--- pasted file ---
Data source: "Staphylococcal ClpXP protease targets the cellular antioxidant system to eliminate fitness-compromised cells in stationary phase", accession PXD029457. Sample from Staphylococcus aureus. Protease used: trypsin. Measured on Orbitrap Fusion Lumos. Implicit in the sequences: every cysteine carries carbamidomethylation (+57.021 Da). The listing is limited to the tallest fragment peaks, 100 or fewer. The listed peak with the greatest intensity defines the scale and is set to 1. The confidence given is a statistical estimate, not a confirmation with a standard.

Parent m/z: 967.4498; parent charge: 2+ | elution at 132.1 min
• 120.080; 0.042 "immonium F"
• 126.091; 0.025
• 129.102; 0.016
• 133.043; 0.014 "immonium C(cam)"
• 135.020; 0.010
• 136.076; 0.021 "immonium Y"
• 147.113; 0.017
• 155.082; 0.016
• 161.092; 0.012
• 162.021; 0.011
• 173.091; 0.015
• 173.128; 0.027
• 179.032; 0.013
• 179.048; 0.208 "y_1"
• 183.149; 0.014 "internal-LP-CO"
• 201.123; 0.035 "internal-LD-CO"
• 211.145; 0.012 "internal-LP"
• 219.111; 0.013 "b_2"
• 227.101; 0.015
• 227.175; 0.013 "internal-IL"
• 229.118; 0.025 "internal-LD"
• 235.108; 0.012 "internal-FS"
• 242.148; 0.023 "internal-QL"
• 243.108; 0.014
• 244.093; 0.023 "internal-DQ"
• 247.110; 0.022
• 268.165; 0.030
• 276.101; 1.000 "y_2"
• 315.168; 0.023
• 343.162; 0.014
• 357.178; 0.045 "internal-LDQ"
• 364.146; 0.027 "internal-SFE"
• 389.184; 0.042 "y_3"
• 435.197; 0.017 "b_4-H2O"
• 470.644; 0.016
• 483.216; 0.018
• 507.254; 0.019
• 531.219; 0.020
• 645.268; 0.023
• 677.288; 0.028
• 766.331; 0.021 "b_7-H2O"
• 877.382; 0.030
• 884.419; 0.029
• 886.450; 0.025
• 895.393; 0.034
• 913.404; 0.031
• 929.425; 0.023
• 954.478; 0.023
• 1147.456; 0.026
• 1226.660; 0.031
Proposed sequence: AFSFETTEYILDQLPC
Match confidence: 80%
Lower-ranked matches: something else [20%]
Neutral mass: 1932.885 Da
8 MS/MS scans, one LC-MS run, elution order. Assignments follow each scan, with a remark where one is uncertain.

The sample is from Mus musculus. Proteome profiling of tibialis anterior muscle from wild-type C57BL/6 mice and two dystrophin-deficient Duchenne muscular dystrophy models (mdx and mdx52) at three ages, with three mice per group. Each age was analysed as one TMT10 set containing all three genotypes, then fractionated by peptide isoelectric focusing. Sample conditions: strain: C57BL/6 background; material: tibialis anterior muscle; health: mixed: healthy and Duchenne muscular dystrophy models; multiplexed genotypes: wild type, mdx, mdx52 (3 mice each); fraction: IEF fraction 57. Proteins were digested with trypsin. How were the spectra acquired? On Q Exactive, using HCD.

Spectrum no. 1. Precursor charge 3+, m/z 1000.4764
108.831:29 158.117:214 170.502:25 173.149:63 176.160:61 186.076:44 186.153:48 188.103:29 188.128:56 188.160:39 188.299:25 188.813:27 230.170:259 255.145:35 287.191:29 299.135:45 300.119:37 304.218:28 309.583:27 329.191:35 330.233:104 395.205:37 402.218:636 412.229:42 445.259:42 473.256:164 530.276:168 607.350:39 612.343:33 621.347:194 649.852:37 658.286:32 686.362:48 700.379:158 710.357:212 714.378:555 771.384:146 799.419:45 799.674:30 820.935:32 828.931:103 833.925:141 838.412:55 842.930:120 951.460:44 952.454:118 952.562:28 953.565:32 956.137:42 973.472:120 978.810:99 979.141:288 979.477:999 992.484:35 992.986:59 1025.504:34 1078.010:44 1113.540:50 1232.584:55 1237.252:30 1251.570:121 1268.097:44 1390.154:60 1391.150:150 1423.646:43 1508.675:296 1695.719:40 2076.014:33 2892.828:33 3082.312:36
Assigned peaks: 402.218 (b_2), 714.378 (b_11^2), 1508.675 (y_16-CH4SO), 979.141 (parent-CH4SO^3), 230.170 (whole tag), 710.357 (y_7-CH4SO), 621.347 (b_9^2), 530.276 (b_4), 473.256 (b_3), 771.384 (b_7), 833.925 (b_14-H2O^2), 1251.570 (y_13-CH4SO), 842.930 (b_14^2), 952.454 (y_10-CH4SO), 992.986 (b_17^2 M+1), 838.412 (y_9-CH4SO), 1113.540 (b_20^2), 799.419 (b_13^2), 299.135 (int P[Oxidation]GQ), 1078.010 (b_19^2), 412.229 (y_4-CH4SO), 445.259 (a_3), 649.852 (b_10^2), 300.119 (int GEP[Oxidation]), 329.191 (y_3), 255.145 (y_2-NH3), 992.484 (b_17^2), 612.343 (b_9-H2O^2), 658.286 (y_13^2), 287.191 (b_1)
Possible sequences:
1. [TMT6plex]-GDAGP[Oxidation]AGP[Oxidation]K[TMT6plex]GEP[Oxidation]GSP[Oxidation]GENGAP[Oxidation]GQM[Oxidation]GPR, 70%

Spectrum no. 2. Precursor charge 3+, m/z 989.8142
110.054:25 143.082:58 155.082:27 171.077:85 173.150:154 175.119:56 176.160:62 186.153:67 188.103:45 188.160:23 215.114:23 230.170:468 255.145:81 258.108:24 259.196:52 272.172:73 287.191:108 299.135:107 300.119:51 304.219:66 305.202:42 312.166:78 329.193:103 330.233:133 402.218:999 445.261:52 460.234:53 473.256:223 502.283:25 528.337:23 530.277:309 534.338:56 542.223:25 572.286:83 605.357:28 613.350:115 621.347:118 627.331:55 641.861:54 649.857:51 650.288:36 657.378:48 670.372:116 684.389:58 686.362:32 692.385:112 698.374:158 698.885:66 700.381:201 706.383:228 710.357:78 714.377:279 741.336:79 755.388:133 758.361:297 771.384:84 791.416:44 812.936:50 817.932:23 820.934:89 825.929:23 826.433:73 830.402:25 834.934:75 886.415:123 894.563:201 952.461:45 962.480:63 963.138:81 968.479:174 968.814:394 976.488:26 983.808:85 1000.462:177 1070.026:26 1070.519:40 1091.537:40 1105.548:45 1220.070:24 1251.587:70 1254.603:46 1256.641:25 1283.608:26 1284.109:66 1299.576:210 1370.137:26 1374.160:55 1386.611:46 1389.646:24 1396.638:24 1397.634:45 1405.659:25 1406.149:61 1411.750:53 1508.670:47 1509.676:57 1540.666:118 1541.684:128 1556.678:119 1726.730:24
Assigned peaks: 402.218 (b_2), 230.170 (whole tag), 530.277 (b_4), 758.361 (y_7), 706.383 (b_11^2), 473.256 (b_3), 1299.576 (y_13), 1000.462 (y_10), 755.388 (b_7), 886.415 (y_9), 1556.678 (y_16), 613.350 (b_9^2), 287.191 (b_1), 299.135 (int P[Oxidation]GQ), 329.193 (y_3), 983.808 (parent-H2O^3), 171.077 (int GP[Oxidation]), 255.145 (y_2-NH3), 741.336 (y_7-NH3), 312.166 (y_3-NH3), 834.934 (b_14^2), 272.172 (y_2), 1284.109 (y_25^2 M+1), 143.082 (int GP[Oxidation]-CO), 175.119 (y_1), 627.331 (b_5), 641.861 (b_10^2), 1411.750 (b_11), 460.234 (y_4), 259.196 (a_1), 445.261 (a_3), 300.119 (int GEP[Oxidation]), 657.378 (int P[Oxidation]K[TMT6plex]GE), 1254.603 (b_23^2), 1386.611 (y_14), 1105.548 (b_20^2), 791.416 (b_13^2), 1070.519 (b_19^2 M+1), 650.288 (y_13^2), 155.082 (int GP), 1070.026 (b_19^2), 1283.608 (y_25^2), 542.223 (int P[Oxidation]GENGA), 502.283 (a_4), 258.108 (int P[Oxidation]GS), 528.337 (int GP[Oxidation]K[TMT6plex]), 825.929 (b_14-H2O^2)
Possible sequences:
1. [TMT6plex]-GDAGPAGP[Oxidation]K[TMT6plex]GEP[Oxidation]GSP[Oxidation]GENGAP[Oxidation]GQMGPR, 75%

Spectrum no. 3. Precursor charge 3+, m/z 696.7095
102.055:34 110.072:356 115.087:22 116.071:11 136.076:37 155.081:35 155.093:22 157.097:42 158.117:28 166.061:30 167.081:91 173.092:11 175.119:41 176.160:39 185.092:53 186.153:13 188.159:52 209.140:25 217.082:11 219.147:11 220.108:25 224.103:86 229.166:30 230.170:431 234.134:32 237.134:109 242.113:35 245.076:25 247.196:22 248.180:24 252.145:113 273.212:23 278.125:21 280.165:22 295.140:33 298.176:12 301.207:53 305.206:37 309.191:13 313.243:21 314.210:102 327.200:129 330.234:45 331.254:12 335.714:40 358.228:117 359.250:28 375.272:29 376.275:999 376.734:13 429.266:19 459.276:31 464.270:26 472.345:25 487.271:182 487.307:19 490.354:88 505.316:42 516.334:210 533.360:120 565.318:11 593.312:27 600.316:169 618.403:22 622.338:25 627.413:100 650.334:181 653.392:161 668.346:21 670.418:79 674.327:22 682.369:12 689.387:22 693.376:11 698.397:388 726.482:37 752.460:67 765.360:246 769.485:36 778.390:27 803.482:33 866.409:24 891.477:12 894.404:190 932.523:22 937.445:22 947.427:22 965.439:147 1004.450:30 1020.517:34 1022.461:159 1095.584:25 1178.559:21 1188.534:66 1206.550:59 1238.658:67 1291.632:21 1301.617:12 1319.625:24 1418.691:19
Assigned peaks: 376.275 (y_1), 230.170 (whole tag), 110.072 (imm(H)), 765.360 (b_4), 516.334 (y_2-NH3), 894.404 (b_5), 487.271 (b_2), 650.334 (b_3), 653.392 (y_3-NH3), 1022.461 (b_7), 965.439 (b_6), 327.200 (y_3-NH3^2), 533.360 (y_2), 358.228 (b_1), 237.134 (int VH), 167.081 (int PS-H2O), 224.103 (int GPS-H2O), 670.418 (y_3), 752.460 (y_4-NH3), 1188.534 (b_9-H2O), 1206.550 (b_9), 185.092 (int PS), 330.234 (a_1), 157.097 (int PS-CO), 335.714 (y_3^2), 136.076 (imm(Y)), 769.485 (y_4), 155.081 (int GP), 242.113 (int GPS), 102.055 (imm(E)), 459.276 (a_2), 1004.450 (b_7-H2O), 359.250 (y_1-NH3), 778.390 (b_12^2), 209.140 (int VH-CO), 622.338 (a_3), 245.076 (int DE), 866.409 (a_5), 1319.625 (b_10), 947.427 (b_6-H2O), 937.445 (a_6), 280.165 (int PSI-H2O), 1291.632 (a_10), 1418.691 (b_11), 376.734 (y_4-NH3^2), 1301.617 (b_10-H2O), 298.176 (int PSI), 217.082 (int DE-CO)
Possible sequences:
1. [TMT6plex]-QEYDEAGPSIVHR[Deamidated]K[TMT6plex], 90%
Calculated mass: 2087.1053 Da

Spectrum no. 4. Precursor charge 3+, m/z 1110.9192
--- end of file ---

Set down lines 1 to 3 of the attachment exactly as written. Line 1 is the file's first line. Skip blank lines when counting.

Data source: "Staphylococcal ClpXP protease targets the cellular antioxidant system to eliminate fitness-compromised cells in stationary phase", accession PXD029457. Sample from Staphylococcus aureus. Protease used: trypsin. Measured on Orbitrap Fusion Lumos. Implicit in the sequences: every cysteine carries carbamidomethylation (+57.021 Da). The listing is limited to the tallest fragment peaks, 100 or fewer. The listed peak with the greatest intensity defines the scale and is set to 1. The confidence given is a statistical estimate, not a confirmation with a standard.

Parent m/z: 967.4498; parent charge: 2+ | elution at 132.1 min
• 120.080; 0.042 "immonium F"